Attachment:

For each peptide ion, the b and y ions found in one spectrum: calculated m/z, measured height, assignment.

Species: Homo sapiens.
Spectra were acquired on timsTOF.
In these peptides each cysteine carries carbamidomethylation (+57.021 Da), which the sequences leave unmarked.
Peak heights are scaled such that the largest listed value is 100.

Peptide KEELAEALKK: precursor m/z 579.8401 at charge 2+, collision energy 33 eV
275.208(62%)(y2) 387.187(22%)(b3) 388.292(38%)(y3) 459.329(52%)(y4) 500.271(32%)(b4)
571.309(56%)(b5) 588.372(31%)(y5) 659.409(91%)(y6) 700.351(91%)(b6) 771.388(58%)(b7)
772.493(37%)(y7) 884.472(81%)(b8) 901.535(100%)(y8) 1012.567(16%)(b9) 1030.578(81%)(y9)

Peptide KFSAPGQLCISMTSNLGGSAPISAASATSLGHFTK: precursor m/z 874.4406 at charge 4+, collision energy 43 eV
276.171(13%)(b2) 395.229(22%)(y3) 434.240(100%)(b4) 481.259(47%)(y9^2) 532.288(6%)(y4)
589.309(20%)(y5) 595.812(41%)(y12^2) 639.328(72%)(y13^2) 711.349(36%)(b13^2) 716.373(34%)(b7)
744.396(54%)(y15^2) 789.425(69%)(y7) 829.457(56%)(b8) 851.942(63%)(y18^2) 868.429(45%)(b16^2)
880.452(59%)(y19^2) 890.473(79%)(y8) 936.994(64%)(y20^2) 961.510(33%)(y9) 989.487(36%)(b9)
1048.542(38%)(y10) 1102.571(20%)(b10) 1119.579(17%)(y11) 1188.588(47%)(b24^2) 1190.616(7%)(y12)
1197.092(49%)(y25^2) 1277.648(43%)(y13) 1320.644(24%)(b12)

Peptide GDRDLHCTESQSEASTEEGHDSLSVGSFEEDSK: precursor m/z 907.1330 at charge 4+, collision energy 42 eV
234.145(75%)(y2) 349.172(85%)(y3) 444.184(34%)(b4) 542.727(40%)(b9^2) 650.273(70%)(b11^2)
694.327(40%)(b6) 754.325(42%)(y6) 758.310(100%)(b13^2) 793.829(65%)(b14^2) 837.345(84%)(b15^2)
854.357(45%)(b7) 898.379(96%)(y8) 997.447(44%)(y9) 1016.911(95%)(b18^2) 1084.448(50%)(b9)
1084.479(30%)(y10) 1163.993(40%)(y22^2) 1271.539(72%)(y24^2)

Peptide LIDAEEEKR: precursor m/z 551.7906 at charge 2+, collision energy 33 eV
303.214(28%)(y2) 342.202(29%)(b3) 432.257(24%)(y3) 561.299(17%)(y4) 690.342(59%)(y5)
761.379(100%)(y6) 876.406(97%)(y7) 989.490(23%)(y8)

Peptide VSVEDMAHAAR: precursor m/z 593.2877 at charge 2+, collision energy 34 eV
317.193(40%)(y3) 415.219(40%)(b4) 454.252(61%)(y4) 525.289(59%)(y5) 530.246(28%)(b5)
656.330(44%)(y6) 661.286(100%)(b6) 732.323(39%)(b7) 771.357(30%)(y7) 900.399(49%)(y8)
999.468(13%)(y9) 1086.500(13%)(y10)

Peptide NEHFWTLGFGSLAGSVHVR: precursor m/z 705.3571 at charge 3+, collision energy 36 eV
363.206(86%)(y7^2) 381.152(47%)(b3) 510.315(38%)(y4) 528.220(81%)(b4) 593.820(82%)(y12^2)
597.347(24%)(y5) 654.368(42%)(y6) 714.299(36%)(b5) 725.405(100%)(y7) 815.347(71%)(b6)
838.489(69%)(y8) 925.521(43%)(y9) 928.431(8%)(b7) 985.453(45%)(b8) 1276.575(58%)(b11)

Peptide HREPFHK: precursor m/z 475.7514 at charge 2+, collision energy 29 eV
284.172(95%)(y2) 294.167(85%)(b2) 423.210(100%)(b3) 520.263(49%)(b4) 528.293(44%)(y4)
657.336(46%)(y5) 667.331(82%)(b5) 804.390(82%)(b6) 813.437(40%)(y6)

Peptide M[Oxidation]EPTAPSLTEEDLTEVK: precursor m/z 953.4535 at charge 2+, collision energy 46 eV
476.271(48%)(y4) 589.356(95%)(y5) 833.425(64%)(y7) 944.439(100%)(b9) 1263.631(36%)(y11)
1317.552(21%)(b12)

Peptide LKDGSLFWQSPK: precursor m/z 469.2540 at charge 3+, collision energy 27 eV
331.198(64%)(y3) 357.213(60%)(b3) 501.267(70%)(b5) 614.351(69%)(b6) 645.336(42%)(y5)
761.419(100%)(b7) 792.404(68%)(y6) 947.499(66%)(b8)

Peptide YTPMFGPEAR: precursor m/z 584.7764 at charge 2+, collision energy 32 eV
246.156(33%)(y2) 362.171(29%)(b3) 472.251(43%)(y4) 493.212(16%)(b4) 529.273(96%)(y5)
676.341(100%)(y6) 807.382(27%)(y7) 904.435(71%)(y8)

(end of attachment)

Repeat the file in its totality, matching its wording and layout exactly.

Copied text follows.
For each peptide ion, the b and y ions found in one spectrum: calculated m/z, measured height, assignment.

Species: Homo sapiens.
Spectra were acquired on timsTOF.
In these peptides each cysteine carries carbamidomethylation (+57.021 Da), which the sequences leave unmarked.
Peak heights are scaled such that the largest listed value is 100.

Peptide KEELAEALKK: precursor m/z 579.8401 at charge 2+, collision energy 33 eV
275.208(62%)(y2) 387.187(22%)(b3) 388.292(38%)(y3) 459.329(52%)(y4) 500.271(32%)(b4)
571.309(56%)(b5) 588.372(31%)(y5) 659.409(91%)(y6) 700.351(91%)(b6) 771.388(58%)(b7)
772.493(37%)(y7) 884.472(81%)(b8) 901.535(100%)(y8) 1012.567(16%)(b9) 1030.578(81%)(y9)

Peptide KFSAPGQLCISMTSNLGGSAPISAASATSLGHFTK: precursor m/z 874.4406 at charge 4+, collision energy 43 eV
276.171(13%)(b2) 395.229(22%)(y3) 434.240(100%)(b4) 481.259(47%)(y9^2) 532.288(6%)(y4)
589.309(20%)(y5) 595.812(41%)(y12^2) 639.328(72%)(y13^2) 711.349(36%)(b13^2) 716.373(34%)(b7)
744.396(54%)(y15^2) 789.425(69%)(y7) 829.457(56%)(b8) 851.942(63%)(y18^2) 868.429(45%)(b16^2)
880.452(59%)(y19^2) 890.473(79%)(y8) 936.994(64%)(y20^2) 961.510(33%)(y9) 989.487(36%)(b9)
1048.542(38%)(y10) 1102.571(20%)(b10) 1119.579(17%)(y11) 1188.588(47%)(b24^2) 1190.616(7%)(y12)
1197.092(49%)(y25^2) 1277.648(43%)(y13) 1320.644(24%)(b12)

Peptide GDRDLHCTESQSEASTEEGHDSLSVGSFEEDSK: precursor m/z 907.1330 at charge 4+, collision energy 42 eV
234.145(75%)(y2) 349.172(85%)(y3) 444.184(34%)(b4) 542.727(40%)(b9^2) 650.273(70%)(b11^2)
694.327(40%)(b6) 754.325(42%)(y6) 758.310(100%)(b13^2) 793.829(65%)(b14^2) 837.345(84%)(b15^2)
854.357(45%)(b7) 898.379(96%)(y8) 997.447(44%)(y9) 1016.911(95%)(b18^2) 1084.448(50%)(b9)
1084.479(30%)(y10) 1163.993(40%)(y22^2) 1271.539(72%)(y24^2)

Peptide LIDAEEEKR: precursor m/z 551.7906 at charge 2+, collision energy 33 eV
303.214(28%)(y2) 342.202(29%)(b3) 432.257(24%)(y3) 561.299(17%)(y4) 690.342(59%)(y5)
761.379(100%)(y6) 876.406(97%)(y7) 989.490(23%)(y8)

Peptide VSVEDMAHAAR: precursor m/z 593.2877 at charge 2+, collision energy 34 eV
317.193(40%)(y3) 415.219(40%)(b4) 454.252(61%)(y4) 525.289(59%)(y5) 530.246(28%)(b5)
656.330(44%)(y6) 661.286(100%)(b6) 732.323(39%)(b7) 771.357(30%)(y7) 900.399(49%)(y8)
999.468(13%)(y9) 1086.500(13%)(y10)

Peptide NEHFWTLGFGSLAGSVHVR: precursor m/z 705.3571 at charge 3+, collision energy 36 eV
363.206(86%)(y7^2) 381.152(47%)(b3) 510.315(38%)(y4) 528.220(81%)(b4) 593.820(82%)(y12^2)
597.347(24%)(y5) 654.368(42%)(y6) 714.299(36%)(b5) 725.405(100%)(y7) 815.347(71%)(b6)
838.489(69%)(y8) 925.521(43%)(y9) 928.431(8%)(b7) 985.453(45%)(b8) 1276.575(58%)(b11)

Peptide HREPFHK: precursor m/z 475.7514 at charge 2+, collision energy 29 eV
284.172(95%)(y2) 294.167(85%)(b2) 423.210(100%)(b3) 520.263(49%)(b4) 528.293(44%)(y4)
657.336(46%)(y5) 667.331(82%)(b5) 804.390(82%)(b6) 813.437(40%)(y6)

Peptide M[Oxidation]EPTAPSLTEEDLTEVK: precursor m/z 953.4535 at charge 2+, collision energy 46 eV
476.271(48%)(y4) 589.356(95%)(y5) 833.425(64%)(y7) 944.439(100%)(b9) 1263.631(36%)(y11)
1317.552(21%)(b12)

Peptide LKDGSLFWQSPK: precursor m/z 469.2540 at charge 3+, collision energy 27 eV
331.198(64%)(y3) 357.213(60%)(b3) 501.267(70%)(b5) 614.351(69%)(b6) 645.336(42%)(y5)
761.419(100%)(b7) 792.404(68%)(y6) 947.499(66%)(b8)

Peptide YTPMFGPEAR: precursor m/z 584.7764 at charge 2+, collision energy 32 eV
246.156(33%)(y2) 362.171(29%)(b3) 472.251(43%)(y4) 493.212(16%)(b4) 529.273(96%)(y5)
676.341(100%)(y6) 807.382(27%)(y7) 904.435(71%)(y8)